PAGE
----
Mentalism (philosophy)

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In philosophy of mind, mentalism is the view that the mind and mental states exist as causally efficacious inner states of persons. The view should be distinguished from substance dualism, which is the view that the mind and the body (or brain) are two distinct kinds of things which nevertheless interact with one another. Although this dualistic view of the mind–body connection entails mentalism, mentalism does not entail dualism. Jerry Fodor and Noam Chomsky have been two of mentalism's most ardent recent defenders.

In metaphysics, mentalism is the view that metaphysics is primarily concerned with entities in the mind (See also conceptualism), and denotes the general orientation beginning with William of Ockham[1] and reaching a climax in the idea- or representation-first philosophers (what John Sergeant calls 'Ideism') common in the Early Modern period,[2] including such philosophers as René Descartes, John Locke, George Berkeley, David Hume, etc. who make the faculties of the mind and their activities the starting point for their philosophical projects.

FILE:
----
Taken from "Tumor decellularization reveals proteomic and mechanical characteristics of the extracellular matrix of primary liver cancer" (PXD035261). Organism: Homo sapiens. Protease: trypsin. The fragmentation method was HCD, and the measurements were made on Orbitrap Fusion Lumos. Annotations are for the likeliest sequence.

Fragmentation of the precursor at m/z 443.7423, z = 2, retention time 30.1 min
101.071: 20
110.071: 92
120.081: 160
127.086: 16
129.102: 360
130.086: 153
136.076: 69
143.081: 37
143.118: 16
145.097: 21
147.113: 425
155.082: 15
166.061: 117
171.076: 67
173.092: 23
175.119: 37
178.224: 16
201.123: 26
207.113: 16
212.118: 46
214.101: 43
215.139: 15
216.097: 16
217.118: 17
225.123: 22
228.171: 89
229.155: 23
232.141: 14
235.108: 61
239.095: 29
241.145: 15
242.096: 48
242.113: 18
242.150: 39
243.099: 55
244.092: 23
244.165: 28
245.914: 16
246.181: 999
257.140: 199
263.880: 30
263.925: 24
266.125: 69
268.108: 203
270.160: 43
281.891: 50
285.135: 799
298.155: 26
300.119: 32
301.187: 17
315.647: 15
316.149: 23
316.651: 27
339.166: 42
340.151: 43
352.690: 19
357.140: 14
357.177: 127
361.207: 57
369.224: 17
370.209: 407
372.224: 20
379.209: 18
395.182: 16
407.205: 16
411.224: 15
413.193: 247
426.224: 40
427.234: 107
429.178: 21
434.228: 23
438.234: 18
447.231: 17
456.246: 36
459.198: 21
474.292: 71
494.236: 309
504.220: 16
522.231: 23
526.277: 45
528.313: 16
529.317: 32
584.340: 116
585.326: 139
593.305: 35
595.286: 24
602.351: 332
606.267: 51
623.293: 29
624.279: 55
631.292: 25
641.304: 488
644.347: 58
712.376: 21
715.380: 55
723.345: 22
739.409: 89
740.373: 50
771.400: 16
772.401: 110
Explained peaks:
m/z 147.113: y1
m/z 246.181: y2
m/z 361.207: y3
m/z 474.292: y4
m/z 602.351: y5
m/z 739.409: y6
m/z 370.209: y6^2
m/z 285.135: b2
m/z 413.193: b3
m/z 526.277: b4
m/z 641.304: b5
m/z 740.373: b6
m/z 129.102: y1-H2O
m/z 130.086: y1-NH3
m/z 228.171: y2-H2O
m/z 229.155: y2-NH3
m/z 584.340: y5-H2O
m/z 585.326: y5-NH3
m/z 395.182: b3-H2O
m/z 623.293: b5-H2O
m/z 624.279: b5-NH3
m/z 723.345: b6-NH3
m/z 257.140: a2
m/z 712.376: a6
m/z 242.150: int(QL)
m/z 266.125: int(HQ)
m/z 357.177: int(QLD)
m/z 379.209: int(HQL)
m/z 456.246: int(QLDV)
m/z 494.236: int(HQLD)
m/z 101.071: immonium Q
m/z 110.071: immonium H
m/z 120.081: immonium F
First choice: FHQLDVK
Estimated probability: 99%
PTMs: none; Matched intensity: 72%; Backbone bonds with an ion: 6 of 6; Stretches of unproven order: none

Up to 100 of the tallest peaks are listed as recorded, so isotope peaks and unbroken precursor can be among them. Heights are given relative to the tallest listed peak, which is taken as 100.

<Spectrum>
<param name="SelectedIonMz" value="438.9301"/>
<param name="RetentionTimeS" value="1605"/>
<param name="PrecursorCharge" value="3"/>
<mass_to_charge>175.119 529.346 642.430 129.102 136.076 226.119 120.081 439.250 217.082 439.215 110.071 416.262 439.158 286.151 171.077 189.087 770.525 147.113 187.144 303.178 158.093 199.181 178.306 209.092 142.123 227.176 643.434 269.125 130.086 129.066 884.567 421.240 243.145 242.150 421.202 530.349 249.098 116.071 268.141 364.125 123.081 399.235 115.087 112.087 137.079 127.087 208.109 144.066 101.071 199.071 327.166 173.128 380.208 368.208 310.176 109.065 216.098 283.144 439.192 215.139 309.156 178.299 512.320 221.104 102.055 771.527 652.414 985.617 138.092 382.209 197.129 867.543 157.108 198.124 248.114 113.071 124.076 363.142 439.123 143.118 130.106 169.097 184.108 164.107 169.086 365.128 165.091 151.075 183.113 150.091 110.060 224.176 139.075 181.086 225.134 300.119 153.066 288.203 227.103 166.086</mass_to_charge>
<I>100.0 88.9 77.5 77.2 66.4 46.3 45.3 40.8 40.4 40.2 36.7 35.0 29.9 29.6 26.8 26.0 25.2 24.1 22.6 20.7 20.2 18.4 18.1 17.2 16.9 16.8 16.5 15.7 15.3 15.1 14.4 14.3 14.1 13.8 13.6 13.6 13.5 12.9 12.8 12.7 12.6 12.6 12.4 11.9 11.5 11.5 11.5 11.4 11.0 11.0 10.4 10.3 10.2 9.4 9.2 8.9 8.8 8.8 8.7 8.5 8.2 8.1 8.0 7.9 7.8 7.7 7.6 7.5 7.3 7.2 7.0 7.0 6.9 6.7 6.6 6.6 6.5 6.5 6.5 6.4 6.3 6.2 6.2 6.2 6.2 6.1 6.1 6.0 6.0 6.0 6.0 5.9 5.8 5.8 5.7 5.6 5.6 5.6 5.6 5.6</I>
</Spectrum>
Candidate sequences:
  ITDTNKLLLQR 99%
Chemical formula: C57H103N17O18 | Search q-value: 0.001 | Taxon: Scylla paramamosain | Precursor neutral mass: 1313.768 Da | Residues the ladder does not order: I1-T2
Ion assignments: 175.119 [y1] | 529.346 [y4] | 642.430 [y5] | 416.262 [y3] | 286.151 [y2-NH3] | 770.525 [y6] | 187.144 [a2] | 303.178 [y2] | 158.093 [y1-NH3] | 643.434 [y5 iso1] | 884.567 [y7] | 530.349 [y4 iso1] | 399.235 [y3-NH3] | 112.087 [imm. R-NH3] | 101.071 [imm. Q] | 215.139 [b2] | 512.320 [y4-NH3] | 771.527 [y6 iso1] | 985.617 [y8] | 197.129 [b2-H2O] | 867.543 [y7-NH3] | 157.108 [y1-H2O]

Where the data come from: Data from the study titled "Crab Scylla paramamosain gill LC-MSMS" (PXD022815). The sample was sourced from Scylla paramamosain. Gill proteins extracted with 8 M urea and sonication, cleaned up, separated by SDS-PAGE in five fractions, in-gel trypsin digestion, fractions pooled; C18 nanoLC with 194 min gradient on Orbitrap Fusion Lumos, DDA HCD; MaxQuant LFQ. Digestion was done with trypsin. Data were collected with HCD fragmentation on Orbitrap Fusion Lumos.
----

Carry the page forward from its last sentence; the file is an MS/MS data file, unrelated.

In linguistics, mentalism represents rationalistic philosophy (as opposed to behaviouristic).[3]

References

  1. ^ Gracia, Jorge (1982). "Suárez and Metaphysical Mentalism". American Philosophical Quarterly. Minneapolis. 67 (3): 350.
  2. ^ Sergeant, John (1697). Solid Philosophy Asserted, Against the Fancies of the Ideists: or, The Method to Science Farther Illustrated. With Reflexions on Mr. Locke's Essay concerning Human Understanding. London.
  3. ^ Thornbury, Scott (2006). An A-Z of ELT (Methodology). Oxford: Macmillan Education. p. 130. ISBN 1405070633.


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